by Maxine McCoy
“SWSWSWSW stands for: Some will, some won't, so what--someone's waiting.” Jack Canfield
We work for months (sometimes years) on a book. We know the characters, care about them deeply, apologetically put them in edge-of-the-seat difficulties, and then save them in the end. We wrap them in a shroud of love and send them off to an agent or publisher, waiting expectantly to hear that they love it as much as we do ... and then one day the rejection slip comes.
If we're going to be successful writers, they tell us, we're going to have to learn to deal with rejection. So exactly how do we do that? How do we get past the disappointment, the damaged self-esteem, the shattered confidence, the loss of hope? I've read a lot about this subject recently and could list pages of rules to overcome rejection, but, it seems to me, it can be narrowed down to two points:
“We keep going back, stronger, not weaker, because we know we will not allow rejection to beat us down. It will only strengthen our resolve. To be successful, there is no other way.” Earl G. Graves
Now that is a positive attitude.
We need to decide what attitude will bring us the most success. Then we need to decide what thoughts will create and uphold that attitude. Thoughts are like the water that trickled down solid rocks and eventually, through persistence, created the Grand Canyon. Thoughts are powerful.
They cause emotion. Emotion added to an intention creates reality. We know our thoughts are creating what we want them to by being aware of how we feel. If we're happy and optimistic, our thoughts are working for us. If we're depressed, disappointed, and have feelings of hopelessness, our thoughts are working against us. We can only get rid of an unwanted thought by replacing it with another one that serves us better. This principle is like exercising. It works, but you have to put forth the effort.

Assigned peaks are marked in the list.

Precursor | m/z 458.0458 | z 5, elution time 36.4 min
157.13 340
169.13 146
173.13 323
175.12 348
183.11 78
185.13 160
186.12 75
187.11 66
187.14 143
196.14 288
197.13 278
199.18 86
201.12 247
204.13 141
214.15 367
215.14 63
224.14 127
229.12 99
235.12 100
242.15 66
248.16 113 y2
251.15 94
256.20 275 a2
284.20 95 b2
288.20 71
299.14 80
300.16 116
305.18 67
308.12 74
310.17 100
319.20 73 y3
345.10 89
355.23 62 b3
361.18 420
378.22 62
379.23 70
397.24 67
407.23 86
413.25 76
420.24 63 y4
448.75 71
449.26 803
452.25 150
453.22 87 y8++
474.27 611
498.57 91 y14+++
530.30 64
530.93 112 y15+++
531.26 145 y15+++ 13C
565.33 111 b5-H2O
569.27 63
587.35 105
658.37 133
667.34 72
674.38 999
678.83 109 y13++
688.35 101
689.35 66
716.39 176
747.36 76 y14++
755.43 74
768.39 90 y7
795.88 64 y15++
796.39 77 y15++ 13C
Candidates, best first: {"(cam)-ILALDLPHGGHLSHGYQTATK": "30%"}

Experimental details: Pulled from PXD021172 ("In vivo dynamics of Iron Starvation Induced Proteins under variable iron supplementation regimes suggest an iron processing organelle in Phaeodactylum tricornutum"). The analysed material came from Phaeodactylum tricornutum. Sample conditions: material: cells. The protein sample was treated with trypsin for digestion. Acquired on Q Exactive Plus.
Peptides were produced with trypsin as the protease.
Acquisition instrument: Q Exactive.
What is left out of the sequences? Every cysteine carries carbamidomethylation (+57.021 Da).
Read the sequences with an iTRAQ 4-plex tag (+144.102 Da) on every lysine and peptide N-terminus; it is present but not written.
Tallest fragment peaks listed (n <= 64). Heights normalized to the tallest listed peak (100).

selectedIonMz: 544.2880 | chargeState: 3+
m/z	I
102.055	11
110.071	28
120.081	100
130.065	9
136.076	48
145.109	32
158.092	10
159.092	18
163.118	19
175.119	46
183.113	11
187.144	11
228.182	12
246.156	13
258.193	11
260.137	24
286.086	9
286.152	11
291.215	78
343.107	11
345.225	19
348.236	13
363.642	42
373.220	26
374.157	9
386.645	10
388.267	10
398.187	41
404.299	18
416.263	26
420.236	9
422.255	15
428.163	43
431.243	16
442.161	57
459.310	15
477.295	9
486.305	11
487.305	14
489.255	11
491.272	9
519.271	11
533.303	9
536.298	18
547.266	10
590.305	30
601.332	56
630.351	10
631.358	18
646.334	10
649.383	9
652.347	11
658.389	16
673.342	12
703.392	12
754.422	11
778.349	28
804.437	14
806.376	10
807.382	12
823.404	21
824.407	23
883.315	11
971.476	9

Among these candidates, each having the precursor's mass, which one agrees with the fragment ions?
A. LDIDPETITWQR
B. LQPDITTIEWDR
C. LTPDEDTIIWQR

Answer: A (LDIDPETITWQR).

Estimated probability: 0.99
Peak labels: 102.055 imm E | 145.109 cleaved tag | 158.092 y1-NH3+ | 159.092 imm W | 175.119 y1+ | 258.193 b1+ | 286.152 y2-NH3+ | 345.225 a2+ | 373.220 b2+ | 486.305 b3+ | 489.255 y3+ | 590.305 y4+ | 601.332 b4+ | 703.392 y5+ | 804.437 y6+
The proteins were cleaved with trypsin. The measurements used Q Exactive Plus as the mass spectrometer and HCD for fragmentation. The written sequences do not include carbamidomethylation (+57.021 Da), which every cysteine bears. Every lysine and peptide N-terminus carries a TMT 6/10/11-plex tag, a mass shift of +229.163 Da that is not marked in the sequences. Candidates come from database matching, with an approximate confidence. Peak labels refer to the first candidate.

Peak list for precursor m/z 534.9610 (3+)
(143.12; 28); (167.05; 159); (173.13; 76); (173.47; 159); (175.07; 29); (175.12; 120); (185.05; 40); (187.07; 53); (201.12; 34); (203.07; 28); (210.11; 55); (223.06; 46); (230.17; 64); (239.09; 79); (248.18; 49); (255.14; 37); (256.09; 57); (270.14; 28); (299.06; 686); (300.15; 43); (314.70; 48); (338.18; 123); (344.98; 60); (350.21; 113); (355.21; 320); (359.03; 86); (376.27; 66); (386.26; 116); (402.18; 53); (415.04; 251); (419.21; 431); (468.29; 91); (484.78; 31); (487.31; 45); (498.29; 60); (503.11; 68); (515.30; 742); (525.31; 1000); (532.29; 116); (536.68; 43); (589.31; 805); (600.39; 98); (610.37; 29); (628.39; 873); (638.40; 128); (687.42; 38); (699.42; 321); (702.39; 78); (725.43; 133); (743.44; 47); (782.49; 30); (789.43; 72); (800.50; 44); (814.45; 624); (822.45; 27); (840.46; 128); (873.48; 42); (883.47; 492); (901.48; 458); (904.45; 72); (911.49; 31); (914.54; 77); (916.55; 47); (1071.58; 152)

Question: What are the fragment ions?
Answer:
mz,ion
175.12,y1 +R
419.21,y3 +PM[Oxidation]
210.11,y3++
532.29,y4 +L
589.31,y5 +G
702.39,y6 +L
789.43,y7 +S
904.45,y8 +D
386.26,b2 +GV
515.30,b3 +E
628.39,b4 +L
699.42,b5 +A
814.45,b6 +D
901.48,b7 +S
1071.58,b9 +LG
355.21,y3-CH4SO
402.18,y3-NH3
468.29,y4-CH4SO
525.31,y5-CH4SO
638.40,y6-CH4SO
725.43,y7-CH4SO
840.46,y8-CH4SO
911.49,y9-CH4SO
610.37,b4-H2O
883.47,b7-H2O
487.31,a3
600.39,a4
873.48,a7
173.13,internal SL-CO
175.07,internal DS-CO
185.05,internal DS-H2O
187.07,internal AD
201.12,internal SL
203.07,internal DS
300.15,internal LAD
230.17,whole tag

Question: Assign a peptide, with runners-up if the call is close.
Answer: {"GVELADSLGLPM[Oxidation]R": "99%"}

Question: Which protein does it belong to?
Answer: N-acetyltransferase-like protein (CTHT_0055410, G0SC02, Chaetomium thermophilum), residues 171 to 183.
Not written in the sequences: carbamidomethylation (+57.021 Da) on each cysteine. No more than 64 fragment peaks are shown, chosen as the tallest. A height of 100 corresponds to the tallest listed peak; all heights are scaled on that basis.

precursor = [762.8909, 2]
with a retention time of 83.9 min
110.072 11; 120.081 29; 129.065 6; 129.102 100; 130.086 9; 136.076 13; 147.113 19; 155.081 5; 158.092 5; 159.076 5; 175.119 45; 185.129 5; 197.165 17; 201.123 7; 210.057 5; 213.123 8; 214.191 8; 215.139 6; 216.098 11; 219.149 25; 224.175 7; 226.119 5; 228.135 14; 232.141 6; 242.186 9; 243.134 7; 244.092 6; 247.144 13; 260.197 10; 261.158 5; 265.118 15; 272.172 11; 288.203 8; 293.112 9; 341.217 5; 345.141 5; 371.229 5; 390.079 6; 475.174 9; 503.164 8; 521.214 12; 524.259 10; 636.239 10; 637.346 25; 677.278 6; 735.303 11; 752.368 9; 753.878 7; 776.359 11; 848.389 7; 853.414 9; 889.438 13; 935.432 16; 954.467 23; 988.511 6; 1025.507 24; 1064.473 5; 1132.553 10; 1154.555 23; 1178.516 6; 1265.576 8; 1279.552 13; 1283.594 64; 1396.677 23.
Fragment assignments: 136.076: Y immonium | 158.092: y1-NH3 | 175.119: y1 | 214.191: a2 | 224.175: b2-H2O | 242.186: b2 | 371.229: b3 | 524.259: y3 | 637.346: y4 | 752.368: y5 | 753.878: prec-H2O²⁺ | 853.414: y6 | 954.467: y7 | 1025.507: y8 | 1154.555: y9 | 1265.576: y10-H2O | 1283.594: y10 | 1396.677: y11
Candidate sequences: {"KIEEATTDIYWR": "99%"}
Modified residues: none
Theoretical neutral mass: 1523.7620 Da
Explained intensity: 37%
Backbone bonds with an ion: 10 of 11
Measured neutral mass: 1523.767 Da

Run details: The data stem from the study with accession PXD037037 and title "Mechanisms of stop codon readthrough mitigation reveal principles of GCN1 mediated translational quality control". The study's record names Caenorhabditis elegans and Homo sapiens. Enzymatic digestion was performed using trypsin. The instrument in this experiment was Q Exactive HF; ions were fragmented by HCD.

“This manuscript of yours that has just come back from the editor is a precious package. Don't consider it rejected. Consider that you've addressed it 'to the editor who can appreciate my work' and it has simply come back stamped, 'not at this address.' Just keep looking for the right address.” Barbara Kingsolver
I love to read about the rejections received by our best-selling authors. It always gives me hope.
Jack Canfield and Mark Hansen's Chicken Soup for the Soul - 130 rejections, sold 125 million copies.
“It's impossible to sell animal stories in the U.S.A.” That was written to George Orwell by a publisher responding to his submission for Animal Farm.
“Nobody will want to read a book about a seagull.” Jonathon Livingston Seagull sold 44 million copies.
“The girl doesn't, it seems to me, have a special perception or feeling which would lift that book above the ‘curiosity’ level.” That was from the rejection slip for The Diary of Anne Frank.
Stephen King threw his Carrie manuscript into the garbage after countless rejections. Luckily his wife dug it out and sent it on. It sold 4 million copies and we know what happened after that.
“You have no business being a writer. Give up.” Written by a publisher to Zane Grey.
There are probably pages of such rejections, so I'll just end with the story of the man who holds the record. Jack Creasey collected 743 rejection slips before he sold his first book. Over the next 40 years he published 562 full-length books under 28 different pseudonyms.
Now that's perseverance.
When sending out your next manuscript, just remember, “Some will, some won't, so what--someone's waiting.”
Just think about that! There's someone out there waiting for your manuscript.